Alberta has some of the hardest water in Canada outside of Ontario, and with Calgary near the top of the list for hardest water in the province, it’s no surprise that many Calgarians are in a constant battle with hard water stains and mineral scum. In particular, toilets are infamous for nasty, red-brown hard water stains. But how to remove hard water stains without damaging your plumbing?
That’s a great question. Many of the commercial toilet cleaners that are widely available in stores are not made with your plumbing’s longevity in mind. In particular, toilet cleaners with bleach or which are designed to be placed inside the toilet are highly corrosive and will slowly damage your toilet and your plumbing system at large. Learn more about keeping your toilet clean. But with drop in solutions and bleach ruled out, what’s a homeowner to do about those toilet stains? Turn to good old fashioned baking soda and vinegar!
This method takes about 2 minutes of your time, but about 40 minutes over all (there’s a lot of waiting), so make sure everyone has peed before you start. You may also want to find a book or get some work done during the waiting period. To get started, grab a measuring cup, a box of baking soda, and a bottle of vinegar.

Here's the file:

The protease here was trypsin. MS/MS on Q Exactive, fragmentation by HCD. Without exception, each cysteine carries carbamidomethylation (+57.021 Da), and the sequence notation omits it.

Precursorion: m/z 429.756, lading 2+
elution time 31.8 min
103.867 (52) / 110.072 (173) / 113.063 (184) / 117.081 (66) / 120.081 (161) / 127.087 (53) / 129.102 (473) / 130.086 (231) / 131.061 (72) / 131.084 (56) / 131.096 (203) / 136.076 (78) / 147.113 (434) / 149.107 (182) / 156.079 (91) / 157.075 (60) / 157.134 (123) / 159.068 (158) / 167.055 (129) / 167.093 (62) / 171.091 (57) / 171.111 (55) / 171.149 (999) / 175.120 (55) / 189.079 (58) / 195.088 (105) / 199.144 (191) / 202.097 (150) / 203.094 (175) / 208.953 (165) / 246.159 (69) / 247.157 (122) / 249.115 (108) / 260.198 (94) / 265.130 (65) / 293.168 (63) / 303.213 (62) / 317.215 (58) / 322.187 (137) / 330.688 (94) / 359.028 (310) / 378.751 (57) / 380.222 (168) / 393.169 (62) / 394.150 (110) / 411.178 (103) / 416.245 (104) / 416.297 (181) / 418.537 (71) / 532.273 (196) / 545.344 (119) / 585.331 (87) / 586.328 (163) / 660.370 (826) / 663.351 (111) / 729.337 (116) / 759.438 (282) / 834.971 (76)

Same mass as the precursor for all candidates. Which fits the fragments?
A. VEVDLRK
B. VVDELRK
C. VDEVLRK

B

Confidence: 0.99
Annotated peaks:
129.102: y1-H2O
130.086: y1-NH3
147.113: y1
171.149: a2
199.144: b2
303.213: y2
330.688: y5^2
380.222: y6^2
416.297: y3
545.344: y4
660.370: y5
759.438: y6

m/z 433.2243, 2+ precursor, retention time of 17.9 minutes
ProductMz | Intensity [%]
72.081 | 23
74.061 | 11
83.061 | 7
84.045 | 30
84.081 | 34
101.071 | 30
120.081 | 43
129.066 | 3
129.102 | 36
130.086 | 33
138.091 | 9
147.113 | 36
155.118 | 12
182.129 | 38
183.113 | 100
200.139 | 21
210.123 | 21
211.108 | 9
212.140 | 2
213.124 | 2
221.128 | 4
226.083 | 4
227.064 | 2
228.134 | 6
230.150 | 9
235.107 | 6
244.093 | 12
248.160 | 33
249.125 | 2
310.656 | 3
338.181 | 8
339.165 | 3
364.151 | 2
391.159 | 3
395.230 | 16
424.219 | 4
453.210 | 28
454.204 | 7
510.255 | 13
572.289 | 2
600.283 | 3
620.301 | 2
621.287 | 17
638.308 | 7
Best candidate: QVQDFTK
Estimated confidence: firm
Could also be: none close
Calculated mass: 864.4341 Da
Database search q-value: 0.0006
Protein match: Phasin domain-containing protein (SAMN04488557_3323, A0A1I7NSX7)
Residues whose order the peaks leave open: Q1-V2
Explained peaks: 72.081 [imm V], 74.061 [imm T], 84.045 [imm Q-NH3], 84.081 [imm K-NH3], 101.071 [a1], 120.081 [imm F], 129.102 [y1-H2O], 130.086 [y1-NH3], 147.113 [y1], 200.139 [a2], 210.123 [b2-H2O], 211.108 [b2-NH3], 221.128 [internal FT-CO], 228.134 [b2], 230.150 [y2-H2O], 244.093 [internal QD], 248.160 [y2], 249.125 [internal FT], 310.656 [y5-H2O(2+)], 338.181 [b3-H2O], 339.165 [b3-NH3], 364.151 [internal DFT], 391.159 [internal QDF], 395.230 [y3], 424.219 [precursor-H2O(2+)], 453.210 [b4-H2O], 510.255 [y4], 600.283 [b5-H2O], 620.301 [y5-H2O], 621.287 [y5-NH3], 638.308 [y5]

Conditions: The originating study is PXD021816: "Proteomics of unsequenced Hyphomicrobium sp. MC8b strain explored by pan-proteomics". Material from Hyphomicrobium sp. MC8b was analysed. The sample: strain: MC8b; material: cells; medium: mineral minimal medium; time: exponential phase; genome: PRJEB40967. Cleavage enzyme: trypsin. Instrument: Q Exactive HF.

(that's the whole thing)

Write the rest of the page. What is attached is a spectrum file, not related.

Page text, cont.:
Pour one cup of vinegar into your toilet.
Wait one minute, then add one cup of baking soda.
Wait ten seconds, then add a second cup of vinegar.
Set a timer for ten minute, and go read or get some work done.
When the ten minutes is up, grab your toilet brush and give the toilet a thorough scrub. Swish the baking soda and vinegar solution around, and try to touch every nook and cranny with your brush. Do NOT flush the toilet.
Set a thirty minute timer and go back to your book or work.
After thirty minutes has passed, give the toilet a final, vigorous scrub. Flush.
When it comes to keeping your toilet in sparkling condition, it’s best to stay on top of cleaning. The longer stains are allowed to build up, the harder they are to remove. If your toilet is excessively stained and quite old, you may also want to consider whether it’s time for an upgrade. Older toilets are water hogs that use over double the amount of water (13L per flush) compared to new, dual-flush toilets (5L per flush). The oldest toilets still in use can use over 5x as much water as a modern one — over 26 litres per flush.
Contact the friendly, Calgary plumbers at Plumbing Paramedics today to learn more about how a new toilet can help you save money and water.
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